Shore to ship: "Neverspill, this is berth three, we are opening the shore tank and will advise you when we have started the pump."
Ship to shore: "Berth three, this is Neverspill, Roger, out."
Shore to ship:(later): "Neverspill, this is berth three, we have started the pump; please advise when you are receiving cargo."
Ship to shore: "Berth three, this is Neverspill, we are receiving cargo at (time)."

This may seem like an unnecessary number of words for such a simple operation, but considering the consequences of the incident described above, a few extra words seems like a good investment! The important point is that positive feedback, verification, and disciplined communications procedures are essential to properly conducting the start and all aspects of every cargo operation.

3.16.1 Starting samples

Case study
In 1982, a vessel loading two grades of gasoline, leaded and unleaded, discovered upon completion of loading that there was substantial contamination of the unleaded parcel by the leaded parcel. When the case reached the Canadian courts, five years later it was essentially decided on statements of probability by expert witnesses and by the presence of a single sample drawn from the dock which showed the unleaded line was contaminated by lead.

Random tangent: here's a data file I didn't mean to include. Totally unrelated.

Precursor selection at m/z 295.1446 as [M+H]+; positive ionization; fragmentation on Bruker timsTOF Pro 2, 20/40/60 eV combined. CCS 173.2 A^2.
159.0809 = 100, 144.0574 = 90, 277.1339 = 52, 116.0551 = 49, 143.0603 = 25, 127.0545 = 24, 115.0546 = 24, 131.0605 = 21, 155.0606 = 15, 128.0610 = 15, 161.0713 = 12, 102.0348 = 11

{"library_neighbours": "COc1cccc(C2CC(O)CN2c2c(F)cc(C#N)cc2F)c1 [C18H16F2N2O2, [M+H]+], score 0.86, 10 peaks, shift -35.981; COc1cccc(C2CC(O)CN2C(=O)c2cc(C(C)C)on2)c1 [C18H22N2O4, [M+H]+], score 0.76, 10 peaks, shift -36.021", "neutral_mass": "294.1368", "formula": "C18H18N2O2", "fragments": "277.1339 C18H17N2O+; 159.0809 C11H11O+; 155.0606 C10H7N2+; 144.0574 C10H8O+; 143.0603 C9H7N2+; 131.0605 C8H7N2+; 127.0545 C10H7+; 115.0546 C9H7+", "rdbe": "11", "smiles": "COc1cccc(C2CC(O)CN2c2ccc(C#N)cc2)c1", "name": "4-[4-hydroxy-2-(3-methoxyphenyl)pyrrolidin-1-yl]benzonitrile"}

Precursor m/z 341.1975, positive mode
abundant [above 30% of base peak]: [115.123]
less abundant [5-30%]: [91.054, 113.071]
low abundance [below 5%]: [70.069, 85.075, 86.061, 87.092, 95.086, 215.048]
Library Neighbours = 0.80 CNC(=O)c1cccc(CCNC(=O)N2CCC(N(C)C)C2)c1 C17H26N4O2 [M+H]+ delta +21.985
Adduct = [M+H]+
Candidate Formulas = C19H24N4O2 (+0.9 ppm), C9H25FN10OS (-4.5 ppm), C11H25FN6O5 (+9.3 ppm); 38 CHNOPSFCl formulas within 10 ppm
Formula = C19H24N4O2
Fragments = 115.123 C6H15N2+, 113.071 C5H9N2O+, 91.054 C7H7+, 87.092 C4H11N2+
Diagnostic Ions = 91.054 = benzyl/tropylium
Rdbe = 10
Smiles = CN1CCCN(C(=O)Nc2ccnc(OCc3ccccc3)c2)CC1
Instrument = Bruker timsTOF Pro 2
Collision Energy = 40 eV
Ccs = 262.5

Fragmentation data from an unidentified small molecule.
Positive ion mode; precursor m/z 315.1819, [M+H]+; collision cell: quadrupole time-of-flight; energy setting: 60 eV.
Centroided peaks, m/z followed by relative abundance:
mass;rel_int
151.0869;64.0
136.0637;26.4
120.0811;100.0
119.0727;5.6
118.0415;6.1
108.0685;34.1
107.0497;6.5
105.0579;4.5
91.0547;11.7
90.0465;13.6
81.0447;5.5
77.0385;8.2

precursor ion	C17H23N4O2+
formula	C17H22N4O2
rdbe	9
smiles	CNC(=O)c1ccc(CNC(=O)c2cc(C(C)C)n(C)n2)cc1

Case analysis
In this case, a single sample, not even drawn by dock or ship's staff, provided a precariously thin exhibit on which to base the ship's defence. Thousands of dollars in legal and expert witness fees would have been avoid if the cargo had been thoroughly sampled according to standard procedures. While a product tanker may have paid scrupulous attention to the preparation of its tanks and pipelines for the cargo, there is no guarantee that the shore has done the same. A line displacement may have been incorrectly calculated, or the wrong hose used. Either error can contaminate a tank or parcel of cargo.
When each product grade is started, the cargo watch officer must have a crew member standing by the sampling connection at the manifold, to sample the first flow of oil into the ship. This sample should be suitably labelled and retained along with the other cargo samples.
Refined products should be started on one tank only, until it is verified that the correct product is being loaded. If the wrong product is received, only one tank will have been contaminated and only one tank will require cleaning before the correct grade can be loaded. Where no manifold sample point is fitted, cargo should be loaded into one tank and a 'frame sample' or bottom sample drawn and tested as soon as possible.

3.16.2 Loading rates and static generative cargoes